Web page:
Flu, over time, could increase Alzheimer's vulnerability

Harvard Medical School researchers theorize that the flu and other viruses can lead to brain cell damage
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The flu and herpes viruses are bad enough already. But Harvard Medical School scientists believe that they may cause lasting brain cell damage, making sufferers vulnerable to neurodegenerative diseases like Alzheimer's and Parkinson's.

Details are published in the journal Science Translational Medicine. A MyHealthNewsDaily article, via FoxNews.com, offers some pretty solid highlights of the main findings.

Researchers think the key here is inflammation, according to the article--specifically inflammatory molecules called cytokines. They're a natural response to flu, herpes and other viruses. But they appear to become highly concentrated up to several weeks after an infection, apparently causing the damage, according to the story.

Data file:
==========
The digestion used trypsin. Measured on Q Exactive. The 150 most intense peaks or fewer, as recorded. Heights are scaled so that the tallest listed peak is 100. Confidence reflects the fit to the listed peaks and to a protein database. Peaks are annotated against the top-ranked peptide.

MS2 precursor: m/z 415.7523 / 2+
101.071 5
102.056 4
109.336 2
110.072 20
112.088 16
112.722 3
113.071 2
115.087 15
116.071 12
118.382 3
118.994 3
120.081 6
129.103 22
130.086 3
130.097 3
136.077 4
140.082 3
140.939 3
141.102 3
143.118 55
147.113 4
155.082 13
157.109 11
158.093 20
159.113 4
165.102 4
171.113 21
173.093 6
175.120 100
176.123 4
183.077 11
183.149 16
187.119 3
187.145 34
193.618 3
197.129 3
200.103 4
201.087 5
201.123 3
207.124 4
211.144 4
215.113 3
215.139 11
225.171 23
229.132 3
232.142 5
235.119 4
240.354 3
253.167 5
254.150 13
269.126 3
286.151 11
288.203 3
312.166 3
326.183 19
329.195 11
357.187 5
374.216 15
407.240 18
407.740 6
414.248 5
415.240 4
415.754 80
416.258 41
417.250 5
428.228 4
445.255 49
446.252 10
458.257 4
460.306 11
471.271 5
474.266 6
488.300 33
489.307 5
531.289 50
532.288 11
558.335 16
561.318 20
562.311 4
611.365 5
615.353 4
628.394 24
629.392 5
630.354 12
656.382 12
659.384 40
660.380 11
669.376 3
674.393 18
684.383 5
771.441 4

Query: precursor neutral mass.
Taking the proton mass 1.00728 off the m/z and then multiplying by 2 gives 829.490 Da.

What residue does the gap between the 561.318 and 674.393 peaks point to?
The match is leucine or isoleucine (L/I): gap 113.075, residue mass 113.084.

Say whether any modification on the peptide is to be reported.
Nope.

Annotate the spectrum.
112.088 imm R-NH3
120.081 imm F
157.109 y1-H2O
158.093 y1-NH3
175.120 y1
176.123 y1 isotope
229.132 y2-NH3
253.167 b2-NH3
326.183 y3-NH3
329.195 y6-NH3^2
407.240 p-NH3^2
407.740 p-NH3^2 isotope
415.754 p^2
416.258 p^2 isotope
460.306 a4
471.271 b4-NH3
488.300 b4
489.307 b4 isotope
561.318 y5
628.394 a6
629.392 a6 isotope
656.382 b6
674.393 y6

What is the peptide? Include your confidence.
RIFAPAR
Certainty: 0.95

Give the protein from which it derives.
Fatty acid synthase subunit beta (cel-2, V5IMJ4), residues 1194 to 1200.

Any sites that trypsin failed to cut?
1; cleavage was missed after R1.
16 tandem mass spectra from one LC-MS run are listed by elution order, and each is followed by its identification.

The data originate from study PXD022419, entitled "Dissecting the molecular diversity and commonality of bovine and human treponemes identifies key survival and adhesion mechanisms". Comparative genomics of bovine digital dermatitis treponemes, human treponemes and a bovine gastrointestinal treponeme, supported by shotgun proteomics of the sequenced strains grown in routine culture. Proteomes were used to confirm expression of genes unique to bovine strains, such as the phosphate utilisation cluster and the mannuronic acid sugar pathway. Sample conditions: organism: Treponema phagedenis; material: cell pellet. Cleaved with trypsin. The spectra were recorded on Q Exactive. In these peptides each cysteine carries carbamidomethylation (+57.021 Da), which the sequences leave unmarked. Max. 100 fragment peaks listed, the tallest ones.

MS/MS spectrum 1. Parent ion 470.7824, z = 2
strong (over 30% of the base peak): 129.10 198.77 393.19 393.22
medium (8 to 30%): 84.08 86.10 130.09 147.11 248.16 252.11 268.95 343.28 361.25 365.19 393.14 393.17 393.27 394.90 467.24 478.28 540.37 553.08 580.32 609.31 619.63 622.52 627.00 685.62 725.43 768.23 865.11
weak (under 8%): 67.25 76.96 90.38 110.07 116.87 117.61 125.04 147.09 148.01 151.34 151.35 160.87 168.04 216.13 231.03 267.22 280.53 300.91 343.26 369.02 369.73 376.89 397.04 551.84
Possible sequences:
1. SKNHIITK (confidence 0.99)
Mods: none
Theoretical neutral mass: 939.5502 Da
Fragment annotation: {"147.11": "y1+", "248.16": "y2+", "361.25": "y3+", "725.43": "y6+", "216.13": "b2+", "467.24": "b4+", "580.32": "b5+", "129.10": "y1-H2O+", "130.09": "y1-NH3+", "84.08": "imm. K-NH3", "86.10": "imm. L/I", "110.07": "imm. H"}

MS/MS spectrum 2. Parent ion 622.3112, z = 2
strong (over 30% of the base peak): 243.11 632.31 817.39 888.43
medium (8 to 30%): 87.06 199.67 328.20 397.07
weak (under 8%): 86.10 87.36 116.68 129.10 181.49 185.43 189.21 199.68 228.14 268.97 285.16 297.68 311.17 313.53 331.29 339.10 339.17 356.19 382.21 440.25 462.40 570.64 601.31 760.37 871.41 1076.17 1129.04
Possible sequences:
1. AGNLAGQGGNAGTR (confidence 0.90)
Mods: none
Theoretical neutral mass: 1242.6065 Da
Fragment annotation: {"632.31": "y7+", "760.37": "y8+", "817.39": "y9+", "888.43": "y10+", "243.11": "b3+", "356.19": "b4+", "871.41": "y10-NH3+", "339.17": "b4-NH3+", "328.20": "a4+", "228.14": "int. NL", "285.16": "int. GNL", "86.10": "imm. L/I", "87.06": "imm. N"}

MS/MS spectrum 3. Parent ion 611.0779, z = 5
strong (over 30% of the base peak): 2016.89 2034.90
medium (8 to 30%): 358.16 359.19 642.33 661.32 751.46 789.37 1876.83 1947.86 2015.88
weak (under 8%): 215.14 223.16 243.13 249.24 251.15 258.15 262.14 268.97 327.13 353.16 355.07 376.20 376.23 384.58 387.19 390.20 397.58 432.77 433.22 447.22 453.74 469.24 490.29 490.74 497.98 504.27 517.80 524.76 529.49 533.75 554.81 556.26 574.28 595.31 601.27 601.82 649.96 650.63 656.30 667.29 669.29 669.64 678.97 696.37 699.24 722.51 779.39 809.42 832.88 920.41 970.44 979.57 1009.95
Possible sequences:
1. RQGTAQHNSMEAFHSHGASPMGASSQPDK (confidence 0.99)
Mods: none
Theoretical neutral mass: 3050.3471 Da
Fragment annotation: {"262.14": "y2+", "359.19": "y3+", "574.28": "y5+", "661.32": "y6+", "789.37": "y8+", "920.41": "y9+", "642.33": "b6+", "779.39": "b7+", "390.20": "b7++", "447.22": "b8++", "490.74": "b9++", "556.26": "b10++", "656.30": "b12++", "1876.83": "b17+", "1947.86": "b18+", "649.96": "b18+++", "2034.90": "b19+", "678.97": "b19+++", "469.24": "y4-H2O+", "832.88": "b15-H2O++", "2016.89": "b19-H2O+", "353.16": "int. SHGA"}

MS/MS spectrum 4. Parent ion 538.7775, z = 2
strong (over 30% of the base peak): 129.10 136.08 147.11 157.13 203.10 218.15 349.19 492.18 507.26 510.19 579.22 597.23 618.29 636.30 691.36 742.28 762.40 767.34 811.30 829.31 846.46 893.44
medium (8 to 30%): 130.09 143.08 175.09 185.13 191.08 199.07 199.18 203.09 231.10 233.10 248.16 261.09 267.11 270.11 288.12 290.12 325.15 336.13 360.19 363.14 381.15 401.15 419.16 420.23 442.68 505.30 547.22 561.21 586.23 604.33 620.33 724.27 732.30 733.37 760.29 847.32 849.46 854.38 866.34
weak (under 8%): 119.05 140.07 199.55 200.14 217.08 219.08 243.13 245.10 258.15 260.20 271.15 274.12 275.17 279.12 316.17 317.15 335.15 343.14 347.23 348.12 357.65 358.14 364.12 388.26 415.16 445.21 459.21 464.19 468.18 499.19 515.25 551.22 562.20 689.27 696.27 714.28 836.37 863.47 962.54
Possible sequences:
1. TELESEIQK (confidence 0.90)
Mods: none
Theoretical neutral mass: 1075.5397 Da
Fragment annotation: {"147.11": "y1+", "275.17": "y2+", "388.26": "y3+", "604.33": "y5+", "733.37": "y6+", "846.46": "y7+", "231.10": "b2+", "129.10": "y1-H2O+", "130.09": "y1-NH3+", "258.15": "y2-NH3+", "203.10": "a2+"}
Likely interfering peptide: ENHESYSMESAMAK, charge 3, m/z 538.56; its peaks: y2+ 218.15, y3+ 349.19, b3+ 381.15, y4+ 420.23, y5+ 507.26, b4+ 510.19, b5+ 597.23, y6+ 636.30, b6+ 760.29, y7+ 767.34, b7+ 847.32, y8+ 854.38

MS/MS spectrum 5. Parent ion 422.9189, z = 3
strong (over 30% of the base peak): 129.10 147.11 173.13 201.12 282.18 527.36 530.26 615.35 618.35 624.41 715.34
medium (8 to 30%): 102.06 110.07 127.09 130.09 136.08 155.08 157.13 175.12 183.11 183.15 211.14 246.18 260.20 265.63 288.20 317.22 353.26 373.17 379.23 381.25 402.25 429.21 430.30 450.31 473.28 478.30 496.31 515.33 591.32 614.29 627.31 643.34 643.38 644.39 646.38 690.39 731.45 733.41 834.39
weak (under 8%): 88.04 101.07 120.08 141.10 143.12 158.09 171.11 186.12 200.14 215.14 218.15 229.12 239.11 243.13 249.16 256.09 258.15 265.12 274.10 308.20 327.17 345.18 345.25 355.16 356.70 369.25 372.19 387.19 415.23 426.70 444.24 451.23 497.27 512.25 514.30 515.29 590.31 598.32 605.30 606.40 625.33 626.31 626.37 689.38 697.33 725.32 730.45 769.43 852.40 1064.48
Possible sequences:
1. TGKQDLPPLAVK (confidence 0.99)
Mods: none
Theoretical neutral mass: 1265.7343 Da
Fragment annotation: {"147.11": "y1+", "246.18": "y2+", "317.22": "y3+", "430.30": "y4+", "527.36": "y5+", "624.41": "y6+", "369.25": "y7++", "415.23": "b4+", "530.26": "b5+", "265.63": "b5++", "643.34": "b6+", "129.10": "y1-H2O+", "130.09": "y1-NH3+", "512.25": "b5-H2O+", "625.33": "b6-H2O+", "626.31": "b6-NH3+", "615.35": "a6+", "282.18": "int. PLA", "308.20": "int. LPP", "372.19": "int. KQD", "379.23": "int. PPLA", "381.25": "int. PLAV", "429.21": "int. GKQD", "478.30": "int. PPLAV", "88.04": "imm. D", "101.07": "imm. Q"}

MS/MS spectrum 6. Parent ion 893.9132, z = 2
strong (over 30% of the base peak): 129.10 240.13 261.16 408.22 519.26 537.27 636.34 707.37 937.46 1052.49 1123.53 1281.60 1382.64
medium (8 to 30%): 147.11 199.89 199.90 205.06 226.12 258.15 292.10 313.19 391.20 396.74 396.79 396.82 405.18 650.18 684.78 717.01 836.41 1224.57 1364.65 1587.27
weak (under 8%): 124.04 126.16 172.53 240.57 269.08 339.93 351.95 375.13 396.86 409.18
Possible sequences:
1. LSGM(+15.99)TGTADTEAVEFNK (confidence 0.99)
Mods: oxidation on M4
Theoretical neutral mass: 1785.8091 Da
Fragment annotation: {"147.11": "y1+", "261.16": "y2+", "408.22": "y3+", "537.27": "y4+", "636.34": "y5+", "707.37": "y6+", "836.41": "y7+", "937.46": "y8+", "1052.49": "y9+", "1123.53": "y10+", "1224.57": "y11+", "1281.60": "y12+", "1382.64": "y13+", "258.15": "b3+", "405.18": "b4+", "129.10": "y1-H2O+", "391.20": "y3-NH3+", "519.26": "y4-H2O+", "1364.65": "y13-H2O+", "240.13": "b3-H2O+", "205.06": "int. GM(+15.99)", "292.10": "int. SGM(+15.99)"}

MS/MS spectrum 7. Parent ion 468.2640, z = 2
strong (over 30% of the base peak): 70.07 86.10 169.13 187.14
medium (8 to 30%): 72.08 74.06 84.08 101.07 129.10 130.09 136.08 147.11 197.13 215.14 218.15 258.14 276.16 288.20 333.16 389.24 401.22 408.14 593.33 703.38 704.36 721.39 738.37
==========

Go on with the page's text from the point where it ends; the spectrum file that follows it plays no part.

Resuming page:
Researchers think that by blocking this buildup, and reducing inflammation soon after a virus strikes, they could reduce the risk of brain cell damage and neurological diseases later. The solution could be as simple as taking ibuprofen, Harvard's Ole Isacson is quoted as suggesting, based on a 2011 study that showed the anti-inflammatory drug left patients 30% less likely to develop Parkinson's over 6 years versus those who didn’t take the over-the-counter drug. (135,000 people took part.)

Some perspective: Don't go thinking that just one bout of the flu or another virus makes you vulnerable to neurodegenerative diseases. The idea is that cell injury accumulation can build up over a lifetime, kind of like successive football injuries to the head. Though there are exceptions. The article notes, for example, that previous research connected some herpes virus variations to a higher Alzheimer's risk.

The Harvard theory is just that right now, a theory, with frequent uses of the words "may" and "could be" that could end up ultimately being wrong. It needs to be tested rigorously to see if it holds, and that will require years of additional research and data.

- here's the story
- check out the journal abstract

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